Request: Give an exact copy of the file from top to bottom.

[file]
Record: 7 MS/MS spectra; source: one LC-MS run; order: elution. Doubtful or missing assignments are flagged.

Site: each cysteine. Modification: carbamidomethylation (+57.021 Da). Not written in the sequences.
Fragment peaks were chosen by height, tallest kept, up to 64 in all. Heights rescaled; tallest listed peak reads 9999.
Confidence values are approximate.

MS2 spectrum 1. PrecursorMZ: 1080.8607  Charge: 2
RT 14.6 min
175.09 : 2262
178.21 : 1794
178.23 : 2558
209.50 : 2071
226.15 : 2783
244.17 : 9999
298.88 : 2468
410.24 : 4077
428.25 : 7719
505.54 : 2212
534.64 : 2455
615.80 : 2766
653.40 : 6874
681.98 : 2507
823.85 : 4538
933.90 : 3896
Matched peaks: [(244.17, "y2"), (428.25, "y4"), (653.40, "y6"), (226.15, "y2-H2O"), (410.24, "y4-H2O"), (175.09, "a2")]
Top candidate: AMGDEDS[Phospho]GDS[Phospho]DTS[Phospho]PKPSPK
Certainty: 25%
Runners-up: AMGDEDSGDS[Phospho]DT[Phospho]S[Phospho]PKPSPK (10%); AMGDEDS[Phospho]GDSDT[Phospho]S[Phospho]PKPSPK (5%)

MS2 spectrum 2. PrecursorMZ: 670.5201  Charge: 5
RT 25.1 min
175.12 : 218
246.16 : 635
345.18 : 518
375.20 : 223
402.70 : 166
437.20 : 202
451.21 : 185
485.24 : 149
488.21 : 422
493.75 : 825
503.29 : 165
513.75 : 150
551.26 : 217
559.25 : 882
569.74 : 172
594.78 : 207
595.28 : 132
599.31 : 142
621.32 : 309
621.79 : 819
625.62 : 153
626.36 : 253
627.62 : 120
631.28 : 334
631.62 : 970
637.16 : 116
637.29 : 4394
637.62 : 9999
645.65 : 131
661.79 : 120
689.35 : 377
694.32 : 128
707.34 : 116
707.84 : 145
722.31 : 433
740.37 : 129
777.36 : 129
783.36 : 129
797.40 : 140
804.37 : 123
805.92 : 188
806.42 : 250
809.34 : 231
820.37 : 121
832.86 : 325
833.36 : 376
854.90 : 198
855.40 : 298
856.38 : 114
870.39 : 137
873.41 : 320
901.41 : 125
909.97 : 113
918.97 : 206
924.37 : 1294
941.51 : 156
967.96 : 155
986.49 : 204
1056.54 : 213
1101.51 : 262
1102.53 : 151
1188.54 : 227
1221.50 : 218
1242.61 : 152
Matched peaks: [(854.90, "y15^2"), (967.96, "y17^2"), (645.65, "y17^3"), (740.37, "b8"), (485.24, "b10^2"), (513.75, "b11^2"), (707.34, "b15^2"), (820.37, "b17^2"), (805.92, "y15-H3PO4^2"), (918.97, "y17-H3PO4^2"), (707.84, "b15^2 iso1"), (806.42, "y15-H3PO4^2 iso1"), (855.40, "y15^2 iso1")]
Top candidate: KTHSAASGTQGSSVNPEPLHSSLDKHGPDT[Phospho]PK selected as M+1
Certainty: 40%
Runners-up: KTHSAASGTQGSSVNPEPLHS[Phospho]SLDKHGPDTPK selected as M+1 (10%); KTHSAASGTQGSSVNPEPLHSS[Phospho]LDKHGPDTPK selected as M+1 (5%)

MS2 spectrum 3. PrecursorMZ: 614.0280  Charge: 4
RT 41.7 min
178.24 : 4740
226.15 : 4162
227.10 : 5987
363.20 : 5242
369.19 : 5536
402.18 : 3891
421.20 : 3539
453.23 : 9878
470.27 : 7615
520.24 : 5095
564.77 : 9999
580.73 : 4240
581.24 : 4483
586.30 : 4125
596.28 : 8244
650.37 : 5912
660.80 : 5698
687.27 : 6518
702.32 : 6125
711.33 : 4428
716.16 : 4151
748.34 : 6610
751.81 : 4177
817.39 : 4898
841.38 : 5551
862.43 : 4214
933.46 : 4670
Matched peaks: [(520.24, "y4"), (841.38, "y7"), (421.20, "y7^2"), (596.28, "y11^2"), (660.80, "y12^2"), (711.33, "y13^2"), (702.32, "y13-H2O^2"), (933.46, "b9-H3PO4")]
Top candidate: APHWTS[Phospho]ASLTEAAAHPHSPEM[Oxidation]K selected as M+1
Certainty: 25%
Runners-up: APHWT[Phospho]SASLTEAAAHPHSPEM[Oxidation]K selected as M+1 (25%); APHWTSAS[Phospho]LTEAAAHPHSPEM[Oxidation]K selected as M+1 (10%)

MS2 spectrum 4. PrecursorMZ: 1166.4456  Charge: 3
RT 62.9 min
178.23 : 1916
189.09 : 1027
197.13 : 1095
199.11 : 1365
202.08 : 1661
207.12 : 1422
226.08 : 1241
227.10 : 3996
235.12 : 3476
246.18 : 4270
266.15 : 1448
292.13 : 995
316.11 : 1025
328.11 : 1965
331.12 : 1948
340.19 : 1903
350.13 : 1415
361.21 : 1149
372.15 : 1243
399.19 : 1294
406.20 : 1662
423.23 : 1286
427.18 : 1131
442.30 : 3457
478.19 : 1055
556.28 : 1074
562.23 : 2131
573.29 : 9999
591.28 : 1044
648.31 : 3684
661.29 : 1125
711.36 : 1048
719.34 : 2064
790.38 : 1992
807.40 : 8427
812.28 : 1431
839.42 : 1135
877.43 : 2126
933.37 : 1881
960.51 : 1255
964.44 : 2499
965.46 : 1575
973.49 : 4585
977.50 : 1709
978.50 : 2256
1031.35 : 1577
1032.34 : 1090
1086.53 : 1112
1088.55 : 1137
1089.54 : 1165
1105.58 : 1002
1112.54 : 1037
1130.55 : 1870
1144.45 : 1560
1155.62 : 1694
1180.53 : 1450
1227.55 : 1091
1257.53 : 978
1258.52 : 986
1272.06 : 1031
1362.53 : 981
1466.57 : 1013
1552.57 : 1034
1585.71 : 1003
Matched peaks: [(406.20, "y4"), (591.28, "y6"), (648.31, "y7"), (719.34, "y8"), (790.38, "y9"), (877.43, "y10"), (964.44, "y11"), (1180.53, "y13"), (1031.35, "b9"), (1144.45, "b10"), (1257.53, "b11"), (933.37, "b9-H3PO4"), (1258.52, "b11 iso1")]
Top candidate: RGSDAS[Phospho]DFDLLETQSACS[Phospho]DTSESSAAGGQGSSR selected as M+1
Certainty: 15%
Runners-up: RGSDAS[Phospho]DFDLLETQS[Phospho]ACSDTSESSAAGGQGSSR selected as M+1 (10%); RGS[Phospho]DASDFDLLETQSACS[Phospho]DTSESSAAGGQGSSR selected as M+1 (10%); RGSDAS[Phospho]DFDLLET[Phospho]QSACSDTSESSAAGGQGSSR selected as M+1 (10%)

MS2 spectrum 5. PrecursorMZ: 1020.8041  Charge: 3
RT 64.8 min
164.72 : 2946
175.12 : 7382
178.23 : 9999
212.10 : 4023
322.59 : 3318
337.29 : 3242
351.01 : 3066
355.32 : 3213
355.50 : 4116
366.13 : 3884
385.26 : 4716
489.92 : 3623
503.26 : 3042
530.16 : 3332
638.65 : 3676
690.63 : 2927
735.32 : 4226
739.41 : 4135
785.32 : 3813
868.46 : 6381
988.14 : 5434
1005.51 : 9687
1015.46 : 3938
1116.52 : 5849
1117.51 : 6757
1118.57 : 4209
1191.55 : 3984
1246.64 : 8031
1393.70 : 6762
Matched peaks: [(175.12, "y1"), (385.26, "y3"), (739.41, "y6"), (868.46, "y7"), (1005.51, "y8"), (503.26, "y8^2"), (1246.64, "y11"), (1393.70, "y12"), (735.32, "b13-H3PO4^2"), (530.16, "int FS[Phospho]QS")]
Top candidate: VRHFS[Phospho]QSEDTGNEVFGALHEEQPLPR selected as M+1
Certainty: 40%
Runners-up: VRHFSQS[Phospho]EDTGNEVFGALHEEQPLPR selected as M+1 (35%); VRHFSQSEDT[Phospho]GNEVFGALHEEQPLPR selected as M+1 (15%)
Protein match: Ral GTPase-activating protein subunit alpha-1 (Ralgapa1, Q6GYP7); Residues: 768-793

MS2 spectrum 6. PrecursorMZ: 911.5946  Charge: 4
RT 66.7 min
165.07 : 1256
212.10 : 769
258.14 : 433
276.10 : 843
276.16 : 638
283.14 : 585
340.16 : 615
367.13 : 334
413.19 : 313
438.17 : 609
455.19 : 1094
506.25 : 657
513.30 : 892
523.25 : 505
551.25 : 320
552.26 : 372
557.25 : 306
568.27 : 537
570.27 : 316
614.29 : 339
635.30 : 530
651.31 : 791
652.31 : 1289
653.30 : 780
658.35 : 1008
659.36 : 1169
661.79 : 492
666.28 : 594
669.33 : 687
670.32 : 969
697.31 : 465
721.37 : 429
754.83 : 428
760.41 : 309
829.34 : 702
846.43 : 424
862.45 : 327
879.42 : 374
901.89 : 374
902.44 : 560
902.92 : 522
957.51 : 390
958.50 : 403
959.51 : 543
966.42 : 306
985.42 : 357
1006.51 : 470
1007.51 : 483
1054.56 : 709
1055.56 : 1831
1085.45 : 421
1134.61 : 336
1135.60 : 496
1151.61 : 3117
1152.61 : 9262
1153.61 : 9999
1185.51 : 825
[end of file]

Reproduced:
Record: 7 MS/MS spectra; source: one LC-MS run; order: elution. Doubtful or missing assignments are flagged.

Site: each cysteine. Modification: carbamidomethylation (+57.021 Da). Not written in the sequences.
Fragment peaks were chosen by height, tallest kept, up to 64 in all. Heights rescaled; tallest listed peak reads 9999.
Confidence values are approximate.

MS2 spectrum 1. PrecursorMZ: 1080.8607  Charge: 2
RT 14.6 min
175.09 : 2262
178.21 : 1794
178.23 : 2558
209.50 : 2071
226.15 : 2783
244.17 : 9999
298.88 : 2468
410.24 : 4077
428.25 : 7719
505.54 : 2212
534.64 : 2455
615.80 : 2766
653.40 : 6874
681.98 : 2507
823.85 : 4538
933.90 : 3896
Matched peaks: [(244.17, "y2"), (428.25, "y4"), (653.40, "y6"), (226.15, "y2-H2O"), (410.24, "y4-H2O"), (175.09, "a2")]
Top candidate: AMGDEDS[Phospho]GDS[Phospho]DTS[Phospho]PKPSPK
Certainty: 25%
Runners-up: AMGDEDSGDS[Phospho]DT[Phospho]S[Phospho]PKPSPK (10%); AMGDEDS[Phospho]GDSDT[Phospho]S[Phospho]PKPSPK (5%)

MS2 spectrum 2. PrecursorMZ: 670.5201  Charge: 5
RT 25.1 min
175.12 : 218
246.16 : 635
345.18 : 518
375.20 : 223
402.70 : 166
437.20 : 202
451.21 : 185
485.24 : 149
488.21 : 422
493.75 : 825
503.29 : 165
513.75 : 150
551.26 : 217
559.25 : 882
569.74 : 172
594.78 : 207
595.28 : 132
599.31 : 142
621.32 : 309
621.79 : 819
625.62 : 153
626.36 : 253
627.62 : 120
631.28 : 334
631.62 : 970
637.16 : 116
637.29 : 4394
637.62 : 9999
645.65 : 131
661.79 : 120
689.35 : 377
694.32 : 128
707.34 : 116
707.84 : 145
722.31 : 433
740.37 : 129
777.36 : 129
783.36 : 129
797.40 : 140
804.37 : 123
805.92 : 188
806.42 : 250
809.34 : 231
820.37 : 121
832.86 : 325
833.36 : 376
854.90 : 198
855.40 : 298
856.38 : 114
870.39 : 137
873.41 : 320
901.41 : 125
909.97 : 113
918.97 : 206
924.37 : 1294
941.51 : 156
967.96 : 155
986.49 : 204
1056.54 : 213
1101.51 : 262
1102.53 : 151
1188.54 : 227
1221.50 : 218
1242.61 : 152
Matched peaks: [(854.90, "y15^2"), (967.96, "y17^2"), (645.65, "y17^3"), (740.37, "b8"), (485.24, "b10^2"), (513.75, "b11^2"), (707.34, "b15^2"), (820.37, "b17^2"), (805.92, "y15-H3PO4^2"), (918.97, "y17-H3PO4^2"), (707.84, "b15^2 iso1"), (806.42, "y15-H3PO4^2 iso1"), (855.40, "y15^2 iso1")]
Top candidate: KTHSAASGTQGSSVNPEPLHSSLDKHGPDT[Phospho]PK selected as M+1
Certainty: 40%
Runners-up: KTHSAASGTQGSSVNPEPLHS[Phospho]SLDKHGPDTPK selected as M+1 (10%); KTHSAASGTQGSSVNPEPLHSS[Phospho]LDKHGPDTPK selected as M+1 (5%)

MS2 spectrum 3. PrecursorMZ: 614.0280  Charge: 4
RT 41.7 min
178.24 : 4740
226.15 : 4162
227.10 : 5987
363.20 : 5242
369.19 : 5536
402.18 : 3891
421.20 : 3539
453.23 : 9878
470.27 : 7615
520.24 : 5095
564.77 : 9999
580.73 : 4240
581.24 : 4483
586.30 : 4125
596.28 : 8244
650.37 : 5912
660.80 : 5698
687.27 : 6518
702.32 : 6125
711.33 : 4428
716.16 : 4151
748.34 : 6610
751.81 : 4177
817.39 : 4898
841.38 : 5551
862.43 : 4214
933.46 : 4670
Matched peaks: [(520.24, "y4"), (841.38, "y7"), (421.20, "y7^2"), (596.28, "y11^2"), (660.80, "y12^2"), (711.33, "y13^2"), (702.32, "y13-H2O^2"), (933.46, "b9-H3PO4")]
Top candidate: APHWTS[Phospho]ASLTEAAAHPHSPEM[Oxidation]K selected as M+1
Certainty: 25%
Runners-up: APHWT[Phospho]SASLTEAAAHPHSPEM[Oxidation]K selected as M+1 (25%); APHWTSAS[Phospho]LTEAAAHPHSPEM[Oxidation]K selected as M+1 (10%)

MS2 spectrum 4. PrecursorMZ: 1166.4456  Charge: 3
RT 62.9 min
178.23 : 1916
189.09 : 1027
197.13 : 1095
199.11 : 1365
202.08 : 1661
207.12 : 1422
226.08 : 1241
227.10 : 3996
235.12 : 3476
246.18 : 4270
266.15 : 1448
292.13 : 995
316.11 : 1025
328.11 : 1965
331.12 : 1948
340.19 : 1903
350.13 : 1415
361.21 : 1149
372.15 : 1243
399.19 : 1294
406.20 : 1662
423.23 : 1286
427.18 : 1131
442.30 : 3457
478.19 : 1055
556.28 : 1074
562.23 : 2131
573.29 : 9999
591.28 : 1044
648.31 : 3684
661.29 : 1125
711.36 : 1048
719.34 : 2064
790.38 : 1992
807.40 : 8427
812.28 : 1431
839.42 : 1135
877.43 : 2126
933.37 : 1881
960.51 : 1255
964.44 : 2499
965.46 : 1575
973.49 : 4585
977.50 : 1709
978.50 : 2256
1031.35 : 1577
1032.34 : 1090
1086.53 : 1112
1088.55 : 1137
1089.54 : 1165
1105.58 : 1002
1112.54 : 1037
1130.55 : 1870
1144.45 : 1560
1155.62 : 1694
1180.53 : 1450
1227.55 : 1091
1257.53 : 978
1258.52 : 986
1272.06 : 1031
1362.53 : 981
1466.57 : 1013
1552.57 : 1034
1585.71 : 1003
Matched peaks: [(406.20, "y4"), (591.28, "y6"), (648.31, "y7"), (719.34, "y8"), (790.38, "y9"), (877.43, "y10"), (964.44, "y11"), (1180.53, "y13"), (1031.35, "b9"), (1144.45, "b10"), (1257.53, "b11"), (933.37, "b9-H3PO4"), (1258.52, "b11 iso1")]
Top candidate: RGSDAS[Phospho]DFDLLETQSACS[Phospho]DTSESSAAGGQGSSR selected as M+1
Certainty: 15%
Runners-up: RGSDAS[Phospho]DFDLLETQS[Phospho]ACSDTSESSAAGGQGSSR selected as M+1 (10%); RGS[Phospho]DASDFDLLETQSACS[Phospho]DTSESSAAGGQGSSR selected as M+1 (10%); RGSDAS[Phospho]DFDLLET[Phospho]QSACSDTSESSAAGGQGSSR selected as M+1 (10%)

MS2 spectrum 5. PrecursorMZ: 1020.8041  Charge: 3
RT 64.8 min
164.72 : 2946
175.12 : 7382
178.23 : 9999
212.10 : 4023
322.59 : 3318
337.29 : 3242
351.01 : 3066
355.32 : 3213
355.50 : 4116
366.13 : 3884
385.26 : 4716
489.92 : 3623
503.26 : 3042
530.16 : 3332
638.65 : 3676
690.63 : 2927
735.32 : 4226
739.41 : 4135
785.32 : 3813
868.46 : 6381
988.14 : 5434
1005.51 : 9687
1015.46 : 3938
1116.52 : 5849
1117.51 : 6757
1118.57 : 4209
1191.55 : 3984
1246.64 : 8031
1393.70 : 6762
Matched peaks: [(175.12, "y1"), (385.26, "y3"), (739.41, "y6"), (868.46, "y7"), (1005.51, "y8"), (503.26, "y8^2"), (1246.64, "y11"), (1393.70, "y12"), (735.32, "b13-H3PO4^2"), (530.16, "int FS[Phospho]QS")]
Top candidate: VRHFS[Phospho]QSEDTGNEVFGALHEEQPLPR selected as M+1
Certainty: 40%
Runners-up: VRHFSQS[Phospho]EDTGNEVFGALHEEQPLPR selected as M+1 (35%); VRHFSQSEDT[Phospho]GNEVFGALHEEQPLPR selected as M+1 (15%)
Protein match: Ral GTPase-activating protein subunit alpha-1 (Ralgapa1, Q6GYP7); Residues: 768-793

MS2 spectrum 6. PrecursorMZ: 911.5946  Charge: 4
RT 66.7 min
165.07 : 1256
212.10 : 769
258.14 : 433
276.10 : 843
276.16 : 638
283.14 : 585
340.16 : 615
367.13 : 334
413.19 : 313
438.17 : 609
455.19 : 1094
506.25 : 657
513.30 : 892
523.25 : 505
551.25 : 320
552.26 : 372
557.25 : 306
568.27 : 537
570.27 : 316
614.29 : 339
635.30 : 530
651.31 : 791
652.31 : 1289
653.30 : 780
658.35 : 1008
659.36 : 1169
661.79 : 492
666.28 : 594
669.33 : 687
670.32 : 969
697.31 : 465
721.37 : 429
754.83 : 428
760.41 : 309
829.34 : 702
846.43 : 424
862.45 : 327
879.42 : 374
901.89 : 374
902.44 : 560
902.92 : 522
957.51 : 390
958.50 : 403
959.51 : 543
966.42 : 306
985.42 : 357
1006.51 : 470
1007.51 : 483
1054.56 : 709
1055.56 : 1831
1085.45 : 421
1134.61 : 336
1135.60 : 496
1151.61 : 3117
1152.61 : 9262
1153.61 : 9999
1185.51 : 825